end idle

to GetSubForm()
   tell application "Microsoft Word"
       if (get name of every document) does not contain "Subordinate Evaluation" then
           open document "path:theDoc"
       end if
   end tell
end GetSubForm

Just as in any other script, you can declare properties (and the values will be retained between launches, so long as you do not re-compile), global variables, and use different handlers.  The only thing you must include is the idle handler with the return command, and that return can be extremely versatile, depending on how often you want to call the script inside of the idle handler.

There are two other handlers that although optional, can be helpful, depending on how complicated your application becomes and how many different actions you want it to perform.

on run
This handler runs when the application is started to set things up. It is not necessary to include this, but if you need to generate any user input for properties or global variables, this is a very handy method to use.  It will only be called one time, when the application is initialized, and the on idle handler runs immediately following the run handler.  Be sure to use end run at the conclusion of your list of startup items.

on quit
I admit that I have never used this handler, so here is an explanation by Adam Bell:<blockquote>"Use this if you want to clean things up, save preferences or a log file, change property values or simply ask if the user really wants to quit before your application actually quits. This section runs only if the application encounters a 'quit' in the script itself, or is quit from the dock, or some other application. If you do include an 'on quit' handler, then continue quit must be the last statement in the handler, or the script will not stop! The presence of an on quit handler 'grabs' the system command to stop the process, so it will not complete the quit process until it is restarted; continue quit restarts the system's quit process."</blockquote>Here are two of Adam's examples:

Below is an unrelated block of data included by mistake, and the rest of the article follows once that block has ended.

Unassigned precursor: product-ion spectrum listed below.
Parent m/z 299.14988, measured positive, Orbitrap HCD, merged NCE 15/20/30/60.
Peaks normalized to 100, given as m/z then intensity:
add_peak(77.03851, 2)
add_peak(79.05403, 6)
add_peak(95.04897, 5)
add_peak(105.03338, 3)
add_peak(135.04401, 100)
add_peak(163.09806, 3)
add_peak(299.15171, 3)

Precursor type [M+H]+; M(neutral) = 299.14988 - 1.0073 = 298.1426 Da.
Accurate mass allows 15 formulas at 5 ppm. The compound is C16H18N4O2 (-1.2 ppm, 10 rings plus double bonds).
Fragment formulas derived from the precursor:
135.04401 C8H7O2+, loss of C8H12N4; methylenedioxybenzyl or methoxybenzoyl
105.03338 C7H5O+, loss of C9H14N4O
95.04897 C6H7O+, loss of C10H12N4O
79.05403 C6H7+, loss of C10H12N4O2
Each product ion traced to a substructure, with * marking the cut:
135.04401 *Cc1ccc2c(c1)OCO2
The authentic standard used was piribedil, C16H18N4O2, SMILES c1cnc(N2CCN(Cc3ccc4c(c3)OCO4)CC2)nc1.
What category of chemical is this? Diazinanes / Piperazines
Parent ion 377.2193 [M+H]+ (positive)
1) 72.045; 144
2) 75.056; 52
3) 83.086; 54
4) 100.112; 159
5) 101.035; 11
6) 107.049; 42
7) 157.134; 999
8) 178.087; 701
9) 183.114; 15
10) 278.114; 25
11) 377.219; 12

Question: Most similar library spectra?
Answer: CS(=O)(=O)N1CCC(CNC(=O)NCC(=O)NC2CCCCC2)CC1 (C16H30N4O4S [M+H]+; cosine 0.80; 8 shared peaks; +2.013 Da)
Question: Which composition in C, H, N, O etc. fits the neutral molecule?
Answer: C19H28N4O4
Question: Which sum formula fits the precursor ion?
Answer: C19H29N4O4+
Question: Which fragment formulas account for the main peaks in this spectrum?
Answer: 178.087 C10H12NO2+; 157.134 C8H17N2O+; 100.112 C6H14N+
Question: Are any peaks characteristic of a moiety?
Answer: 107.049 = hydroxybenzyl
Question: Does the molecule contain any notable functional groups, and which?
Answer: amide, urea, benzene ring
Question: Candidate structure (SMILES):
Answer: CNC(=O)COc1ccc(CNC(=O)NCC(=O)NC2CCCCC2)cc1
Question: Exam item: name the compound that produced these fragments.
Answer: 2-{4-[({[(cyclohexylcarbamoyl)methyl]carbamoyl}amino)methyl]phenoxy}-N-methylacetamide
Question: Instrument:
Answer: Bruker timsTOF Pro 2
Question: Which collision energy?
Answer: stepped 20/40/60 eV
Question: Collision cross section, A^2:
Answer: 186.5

Applescript:


on quit -- save, print, log, etc. A final process to complete.
   set B to button returned of (display dialog "Would you like to save changes to the log file?" buttons {"Quit Without Saving", "Save"} default button 2)
   if B is "Save" then
       -- append log to the file, write to prefs, print a file, note time stopped, etc.
       continue quit
   else
       continue quit -- just quit without doing anything else.
   end if
end quit

-- or this:

on quit -- warn the user.
   set B to button returned of (display dialog "Are you sure you want to quit?" & return & "Your logging will stop." buttons {"Oops, NO!", "Yes, Please"} default button 1)
   if B contains "Yes" then
       continue quit
   else
       return -- idler keeps running, quit process not re-engaged.
   end if
end quit

If you don't like the 3-D script icon that is automatically associated with your Stay Open Application, you can use a slightly different Save As technique to assign your own icon to your creation.  When you have your script the way you want it, and have clicked Save As, choose the File Format: application bundle, and don't forget to check the Stay Open box:

http://files.macscripter.net/unscripted/CraigSmith/SaveAsAppBundle.png

Figure 2: Save Dialog for Saving a Script as a Stay-Open Application Bundle.


After you have saved it, take a look at your Script Editor window:

http://files.macscripter.net/unscripted/CraigSmith/BundleContents.png

Figure 3: Script Editor Window with "Bundle Contents" Toolbar Button Now Appearing.


You now have another accessible option in your Script Editor toolbar, entitled Bundle Contents.  When you click there, a drawer will open and you will see a file called applet.icns, which is the little icon file that is native to AS applications.  There are a couple of steps necessary to successfully change that to a different icon.  First, locate a legitimate .icns file that you would like to use.  Drag that file into the open Bundle Contents drawer, and then select the applet.icns file, right-click, and choose Delete.  Now, select the new .icns file, right-click, and choose Rename.  Name that file applet.icns and close the Bundle Contents drawer.  Save your application, and here is where it gets weird.  You will have the new icon in your dock as soon as you activate your application, but to get the icon to change in the folder wherein the application resides, sometimes you either need to quit SE and re-open the application file, and sometimes you need to change the name of application.  I don't really understand this part, but those are the two methods that I have found to work.